Chances are that you may have heard of The Spring Standards. If not, sit down and pay attention. Formed towards the end of the 2000s, The Spring Standards are a three piece folk rock outfit from New York City comprising of James Cleare, Heather Robb and James Smith, all singer songwriters in their own right. Their first EP, No One Will Know, was released in 2008 which earned them a spot on Late Show With Conan O'Brien. 2010 saw the the release of their first album, Would Things Be Different. A second album, Yellow/Gold, soon followed in 2011 which was produced by Dan Molad. But dont take my word for it. Come on down to the CMJ event and listen for yourselves. Chances are you will fancy listening to them again when you get home. Who are your major influences? Our influences are all over the map but what initially drew us to one another was our shared love of music from '60s and '70s, from songwriters like Neil Young, Jackson Brown and Joni Mitchell to bands like CSN, Mamas & the Papas, The Zombies, The Beach Boys. We're very inspired by our contemporaries as well, but that was the music that first planted the seed. What is your creative process like? All three of us are songwriters so our creative process usually starts with one member bringing something they've been working on to the group. From there we do most of the vocal and instrumental arranging together, it's very collaborative and experimental in those early stages. Playing live is a very important part of our creative process as well, because an audience can really help us determine what works and what doesn't. Then of course the studio becomes the magical laboratory where everything you've learned can come together to create a recording that captures the most important parts of what you've made. Oh, and we argue a lot, but in a good way – that's a very important ingredient as well. How much are you looking forward to the CMJ event? What do you hope to get out of this experience? We couldn't be more excited about the Ear Candy & HMG PR event at Rockwood. They have put together such an exciting group of artists and managed to snag one of the best venues in the city – it's a winning situation from top to bottom. We're really just hoping for a great day of music and togetherness, which is pretty much guaranteed. What can we expect in your set list? What do you want people to get from your shows? Well, we've definitely gotta bring our A-game – you can't be on a bill with bands like this and do anything less. We'll be playing a lot of material from our album that came out last year, Yellow/Gold, and we're also hoping to premier some brand new material. Rockwood is such a versatile room, you can go from a quiet acoustic number to a rowdy rocker and the audience is right there with you. We love the opportunity to span that spectrum. What are your plans for the rest of 2013 and beyond? We're touring with a great band from Boston called You Won't through the midwest and Canada in November, then a handful of shows around home in December. Mostly we're focusing on editing our first live DVD, which is due out early 2014, and writing new material.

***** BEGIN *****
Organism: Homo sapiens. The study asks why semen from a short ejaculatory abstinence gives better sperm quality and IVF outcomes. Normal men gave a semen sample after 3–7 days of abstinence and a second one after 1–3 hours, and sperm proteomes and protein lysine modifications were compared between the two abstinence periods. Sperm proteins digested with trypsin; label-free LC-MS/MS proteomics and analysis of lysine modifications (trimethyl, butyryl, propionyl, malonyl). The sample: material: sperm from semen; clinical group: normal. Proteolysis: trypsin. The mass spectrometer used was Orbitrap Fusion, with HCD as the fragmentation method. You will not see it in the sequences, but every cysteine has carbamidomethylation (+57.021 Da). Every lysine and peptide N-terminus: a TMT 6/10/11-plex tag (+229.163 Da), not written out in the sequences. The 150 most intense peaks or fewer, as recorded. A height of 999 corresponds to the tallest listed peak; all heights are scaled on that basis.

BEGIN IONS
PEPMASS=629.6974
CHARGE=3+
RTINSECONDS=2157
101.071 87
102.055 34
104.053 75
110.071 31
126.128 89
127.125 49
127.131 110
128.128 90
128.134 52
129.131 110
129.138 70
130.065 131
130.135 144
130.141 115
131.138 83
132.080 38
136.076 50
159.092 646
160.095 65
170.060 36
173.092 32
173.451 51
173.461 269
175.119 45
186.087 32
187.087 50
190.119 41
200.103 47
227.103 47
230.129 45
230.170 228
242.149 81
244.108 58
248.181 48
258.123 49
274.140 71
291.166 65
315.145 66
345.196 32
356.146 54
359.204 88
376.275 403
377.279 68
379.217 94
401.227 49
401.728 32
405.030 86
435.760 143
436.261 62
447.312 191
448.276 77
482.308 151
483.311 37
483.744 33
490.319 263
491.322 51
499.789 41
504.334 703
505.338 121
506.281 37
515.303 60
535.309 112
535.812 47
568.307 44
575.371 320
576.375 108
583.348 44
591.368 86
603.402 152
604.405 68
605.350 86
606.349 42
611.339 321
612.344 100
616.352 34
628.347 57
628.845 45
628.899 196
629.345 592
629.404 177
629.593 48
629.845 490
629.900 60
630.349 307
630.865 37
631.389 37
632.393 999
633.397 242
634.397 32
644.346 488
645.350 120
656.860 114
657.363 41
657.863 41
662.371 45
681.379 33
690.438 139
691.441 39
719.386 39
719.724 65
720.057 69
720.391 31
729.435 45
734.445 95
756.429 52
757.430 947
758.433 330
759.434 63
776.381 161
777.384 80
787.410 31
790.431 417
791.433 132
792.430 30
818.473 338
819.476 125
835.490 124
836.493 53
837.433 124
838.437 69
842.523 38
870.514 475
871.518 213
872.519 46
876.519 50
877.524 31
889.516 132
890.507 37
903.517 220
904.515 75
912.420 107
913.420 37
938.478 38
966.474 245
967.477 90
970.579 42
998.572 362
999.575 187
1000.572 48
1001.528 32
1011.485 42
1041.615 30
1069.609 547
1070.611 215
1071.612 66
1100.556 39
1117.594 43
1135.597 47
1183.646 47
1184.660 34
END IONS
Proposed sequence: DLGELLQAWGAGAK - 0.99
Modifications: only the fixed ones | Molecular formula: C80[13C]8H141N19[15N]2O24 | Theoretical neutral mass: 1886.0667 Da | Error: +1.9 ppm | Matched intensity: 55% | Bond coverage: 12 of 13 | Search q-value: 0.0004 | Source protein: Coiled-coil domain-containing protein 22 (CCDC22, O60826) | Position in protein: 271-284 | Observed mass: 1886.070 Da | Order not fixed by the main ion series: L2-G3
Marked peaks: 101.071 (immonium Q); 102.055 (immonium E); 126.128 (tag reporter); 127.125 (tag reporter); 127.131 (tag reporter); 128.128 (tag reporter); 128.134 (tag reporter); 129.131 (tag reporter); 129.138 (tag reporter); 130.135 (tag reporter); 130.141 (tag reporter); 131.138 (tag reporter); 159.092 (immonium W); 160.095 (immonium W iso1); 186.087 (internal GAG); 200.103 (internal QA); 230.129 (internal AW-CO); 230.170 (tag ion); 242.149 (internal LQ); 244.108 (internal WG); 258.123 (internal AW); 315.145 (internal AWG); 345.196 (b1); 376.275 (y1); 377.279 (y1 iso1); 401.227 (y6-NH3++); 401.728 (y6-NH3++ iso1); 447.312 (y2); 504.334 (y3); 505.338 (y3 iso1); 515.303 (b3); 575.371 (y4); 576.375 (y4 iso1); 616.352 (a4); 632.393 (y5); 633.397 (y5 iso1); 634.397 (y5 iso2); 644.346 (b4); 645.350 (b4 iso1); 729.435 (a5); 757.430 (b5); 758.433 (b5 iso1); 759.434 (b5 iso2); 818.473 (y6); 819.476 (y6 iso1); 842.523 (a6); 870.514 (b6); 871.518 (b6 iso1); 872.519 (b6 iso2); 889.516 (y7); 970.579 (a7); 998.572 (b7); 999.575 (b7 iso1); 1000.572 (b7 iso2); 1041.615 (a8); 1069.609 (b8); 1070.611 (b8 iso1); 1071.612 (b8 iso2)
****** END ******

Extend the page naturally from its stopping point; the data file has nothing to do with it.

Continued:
www.thespringstandards.com CMJ 2013 SPECIAL ISSUE